Mal nodded, and Jay pushed aside what was left of the door. As they entered, he couldn’t help but notice that the shattered remains of the door and its frame looked like a kind of mouth—a panther’s mouth—and they were stepping through its open jaws, into the mouth of the beast.

“Did any of you notice—”

“Shut up,” Evie said tensely. They had all seen the same thing, which couldn’t be good. That was probably why nobody wanted to talk about it.

The four of them walked inside. The room was impossibly dark. There was not even a hint of light, not a glow from a distant window or a torch. Jay reached out, looking for a wall, something to touch.

“Maybe we should find a flashlight or something in Jay’s pockets, before we touch any—” Carlos warned, but it was too late.

Jay struck something with his hand, and the room was suddenly filled with the deafening sounds of metal and stone colliding and grinding and tinkling all around them.

And just as suddenly, they were bathed in the brightest light, a glow that burst from every corner of the room. The golden brilliance filled their eyes—and before they knew what was happening, the room was suddenly filling with sand.

Sand, sand everywhere…and they were falling into it, covered in it.

Evie screamed. Mal started to thrash. Carlos lost hold of his box. Only Jay stood perfectly still.

It wasn’t a dungeon, it was a cave.

A cave filled with sand…and, from what Jay could barely make out amid the massive dunes now surrounding him…treasure.

He looked around at the king’s ransom of jewels that glittered in between the dunes. Mound upon mound of gold coins shimmered in the distance, while hills of gold coins stretched as far as the eye could see. There were crowns and coronets, jeweled scepters and goblets, emeralds the size of his fist, diamonds as brilliant as the stars, thousands of gold doubloons and silver coins. There were larger things too: great obelisks, and coffins, lamps and urns, a pharaoh’s head, a winged staff, a chalice, and a sphinx made of gold.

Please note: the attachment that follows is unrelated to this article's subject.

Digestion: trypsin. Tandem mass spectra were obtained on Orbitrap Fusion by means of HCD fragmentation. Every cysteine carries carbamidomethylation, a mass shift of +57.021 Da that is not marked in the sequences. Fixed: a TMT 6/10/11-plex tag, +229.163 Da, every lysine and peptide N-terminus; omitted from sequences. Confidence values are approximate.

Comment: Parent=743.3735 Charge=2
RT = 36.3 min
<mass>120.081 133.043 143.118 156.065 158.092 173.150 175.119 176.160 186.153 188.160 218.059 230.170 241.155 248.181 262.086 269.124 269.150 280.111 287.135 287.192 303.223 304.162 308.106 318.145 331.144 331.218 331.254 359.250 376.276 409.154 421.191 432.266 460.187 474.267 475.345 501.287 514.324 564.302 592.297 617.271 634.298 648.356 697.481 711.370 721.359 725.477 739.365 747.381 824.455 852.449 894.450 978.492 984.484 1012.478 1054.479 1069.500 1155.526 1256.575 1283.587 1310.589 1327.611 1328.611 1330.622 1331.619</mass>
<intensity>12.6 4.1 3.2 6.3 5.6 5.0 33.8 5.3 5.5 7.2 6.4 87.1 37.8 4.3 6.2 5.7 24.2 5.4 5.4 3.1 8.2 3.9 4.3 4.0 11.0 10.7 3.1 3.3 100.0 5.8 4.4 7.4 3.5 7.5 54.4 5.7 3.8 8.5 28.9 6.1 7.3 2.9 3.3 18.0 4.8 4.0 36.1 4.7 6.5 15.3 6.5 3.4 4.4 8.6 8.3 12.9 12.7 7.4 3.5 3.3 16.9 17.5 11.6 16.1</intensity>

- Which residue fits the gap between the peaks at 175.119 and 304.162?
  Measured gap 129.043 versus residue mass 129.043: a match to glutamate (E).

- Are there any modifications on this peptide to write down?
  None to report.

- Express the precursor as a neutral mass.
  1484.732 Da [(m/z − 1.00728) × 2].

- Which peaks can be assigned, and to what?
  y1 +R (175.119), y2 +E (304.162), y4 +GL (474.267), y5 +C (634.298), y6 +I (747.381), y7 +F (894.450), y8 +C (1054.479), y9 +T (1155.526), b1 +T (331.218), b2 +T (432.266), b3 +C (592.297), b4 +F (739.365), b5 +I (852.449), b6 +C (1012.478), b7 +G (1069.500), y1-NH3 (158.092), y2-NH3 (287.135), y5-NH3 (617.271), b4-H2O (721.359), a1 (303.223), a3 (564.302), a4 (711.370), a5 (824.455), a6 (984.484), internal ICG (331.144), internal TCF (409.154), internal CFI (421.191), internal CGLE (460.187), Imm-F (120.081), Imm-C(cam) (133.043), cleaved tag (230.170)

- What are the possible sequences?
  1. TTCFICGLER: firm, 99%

A king’s ransom, he thought. That’s what this is.

Evie pushed the sand away and sat up, wearing a new crown on her head, quite by accident. “What is this? Where are we?”

“I can assure you this is not part of my mother’s castle,” said Mal wryly, as she spat out some sand and blew her purple bangs out of her eyes. She stood up, brushing sand off her leather jacket. “More residue from the hole in the dome?” she asked.

Carlos nodded. “It has to be. There’s no other explanation.”

“Wait a minute, where’s the scepter?” she asked Carlos, looking around. She sounded nervous. “It has to be here, right? Has anyone seen it?”

Carlos removed a golden bucket that had fallen on his head and picked up his box from where it was balanced on what looked like an ancient golden sarcophagus. He blew sand from the drive and checked the machine again. “It’s still working, but I don’t know. It’s not beeping anymore. It’s like it lost the signal, or something.”

“Well, find it again!” Mal barked.

“I will, I will.…Give me a second, here. You have no idea what sand can do to a motherboard.…”